MICHAEL WOOD’S VIEW
Michael Wood on… poets as witnesses to history
As I write this, I’m about to fly to Romania – to Constanūa on the Black Sea. I’m making a film about the Roman poet Ovid, who died there 2,000 years ago, having been exiled by the Roman emperor Augustus.
Sometimes poets are uniquely great windows on history. Ovid is one such – a voice that influenced the whole of the western tradition in literature and art, but also a critical witness to one of the most fascinating periods in the ancient world.
Ovid was born in Sulmona in Abruzzo, east of Rome, during the violent death throes of the Roman republic, a year after the assassination of Julius Caesar. The fields of Italy were ravaged by civil war, flattened by the tramp of legions. The eventual victor was Octavian: adopted son, great nephew and heir of Julius Caesar. He became princeps (‘first citizen’) then emperor, calling himself Augustus – ‘the majestic’. And so dawned a new age. The Roman republic, with its stern old virtues, became a military dictatorship and then a Roman empire stretching from the English Channel to Syria.
So Ovid grew up in momentous times, exciting and dangerous. By the time he was 14, Antony and Cleopatra were dead and Egypt was conquered. An upper-class Roman with land and wealth, Ovid’s career was mapped out for him: a life of privilege and high office. But his dream was poetry, and in the nascent empire – as in all autocracies – poets were required to underwrite power. It was poetry that would make him, and in the end poetry would bring him down: “My own verses were what undid me,” he wrote.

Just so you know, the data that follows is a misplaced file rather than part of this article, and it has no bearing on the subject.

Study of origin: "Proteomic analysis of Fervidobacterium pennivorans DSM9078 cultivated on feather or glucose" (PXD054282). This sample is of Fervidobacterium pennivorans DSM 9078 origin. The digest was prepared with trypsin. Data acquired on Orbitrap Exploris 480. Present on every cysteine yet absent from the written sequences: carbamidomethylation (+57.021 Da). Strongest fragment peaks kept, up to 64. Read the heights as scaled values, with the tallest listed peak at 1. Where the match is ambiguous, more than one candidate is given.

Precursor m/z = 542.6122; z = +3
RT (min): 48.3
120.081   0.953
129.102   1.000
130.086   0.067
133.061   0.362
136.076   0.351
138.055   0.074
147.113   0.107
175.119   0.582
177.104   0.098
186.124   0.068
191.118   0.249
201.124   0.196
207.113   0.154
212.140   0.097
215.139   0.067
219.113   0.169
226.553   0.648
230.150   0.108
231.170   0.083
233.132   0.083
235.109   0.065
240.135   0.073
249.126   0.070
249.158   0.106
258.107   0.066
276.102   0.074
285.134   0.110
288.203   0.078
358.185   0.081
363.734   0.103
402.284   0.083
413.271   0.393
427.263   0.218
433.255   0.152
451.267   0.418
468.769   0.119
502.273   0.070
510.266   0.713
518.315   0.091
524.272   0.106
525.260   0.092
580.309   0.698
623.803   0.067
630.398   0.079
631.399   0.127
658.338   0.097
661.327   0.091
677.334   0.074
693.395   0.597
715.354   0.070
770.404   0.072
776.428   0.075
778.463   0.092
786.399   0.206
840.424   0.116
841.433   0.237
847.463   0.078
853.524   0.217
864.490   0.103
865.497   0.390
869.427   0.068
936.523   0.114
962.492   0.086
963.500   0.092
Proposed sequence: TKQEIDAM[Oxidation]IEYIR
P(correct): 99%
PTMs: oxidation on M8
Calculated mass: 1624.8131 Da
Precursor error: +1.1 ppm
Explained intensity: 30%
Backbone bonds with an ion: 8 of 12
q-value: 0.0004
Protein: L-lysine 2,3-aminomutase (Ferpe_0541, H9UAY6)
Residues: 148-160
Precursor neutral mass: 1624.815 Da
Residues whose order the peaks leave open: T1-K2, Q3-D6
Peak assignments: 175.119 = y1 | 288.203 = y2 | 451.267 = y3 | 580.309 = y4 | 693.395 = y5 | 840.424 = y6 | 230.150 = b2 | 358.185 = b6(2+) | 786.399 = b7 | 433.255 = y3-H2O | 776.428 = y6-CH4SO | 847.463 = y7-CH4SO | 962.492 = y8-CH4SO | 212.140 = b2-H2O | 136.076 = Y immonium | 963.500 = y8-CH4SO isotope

By his twenties Ovid was already a star. Meanwhile, Augustus tightened his grip on politics: his conquests in Germany and central Europe advanced Roman imperialism, while he took absolute power in his patriotic ‘restored republic’. Like lots of dictators Augustus expected poets to sing the glories of the principate and the leader himself. So it was in Virgil’s Aeneid of 19 BC, which made an epic of the tale of heroic Rome. It was an instant classic for the new age that gave Augustus the immortality he craved, establishing his rule as the predestined culmination of Roman history. Hence poetry supported the regime.
Augustus also demanded a grand architecture: “I found Rome brick but left it marble,” he said. Ovid, though, responded with the Art of Love – cynical, witty, subversive. It seems to have offended Augustus. “Let others sing of Caesar’s wars,” wrote Ovid. He sang instead of the streets of Rome, writing his immoralities, seductions and infidelities onto Augustus’s new street map – making an erotic memory room of Augustus’s grand design.
The sophisticated Roman reading public loved it. Not so the emperor. And sex and poetry would play their part in Ovid’s downfall. In 2 BC, not long after the Art of Love was published, the emperor’s daughter was banished after a sex scandal, her lovers executed or exiled. Then in AD 8, a plot against Augustus’s life was discovered; there were purges, executions and suicides, and the emperor’s granddaughter Julia was exiled for life. How exactly Ovid was involved, we don’t know. “Two offences undid me,” he wrote: “a poem and an error. On the second, my lips are sealed.”
The emperor cast him out to the edge of the empire, on the Black Sea. Hoping for a reprieve that never came, he died there in winter AD 17. But he left an imperishable legacy. He was the poet of love, fascinated by the instability of human identity and sexuality, and by passions as driving forces of human action; the poet of change, who speaks to us now all the more powerfully as we see that permanent mutability is the fact of life; the poet of exile, dispossession and alienation – a precursor of the modern condition.
In 1945, the German scholar Hermann Fränkel described Ovid as a man in a metaphysical crisis between the old world of pagan antiquity and the coming world of Christianity. But of course the historian must say there was nothing inevitable about the triumph of Christianity. We should see Ovid as he is: a poet in history, author of one of the world’s great books, and of course a man who also embodies a perennial theme in history – speaking truth to power.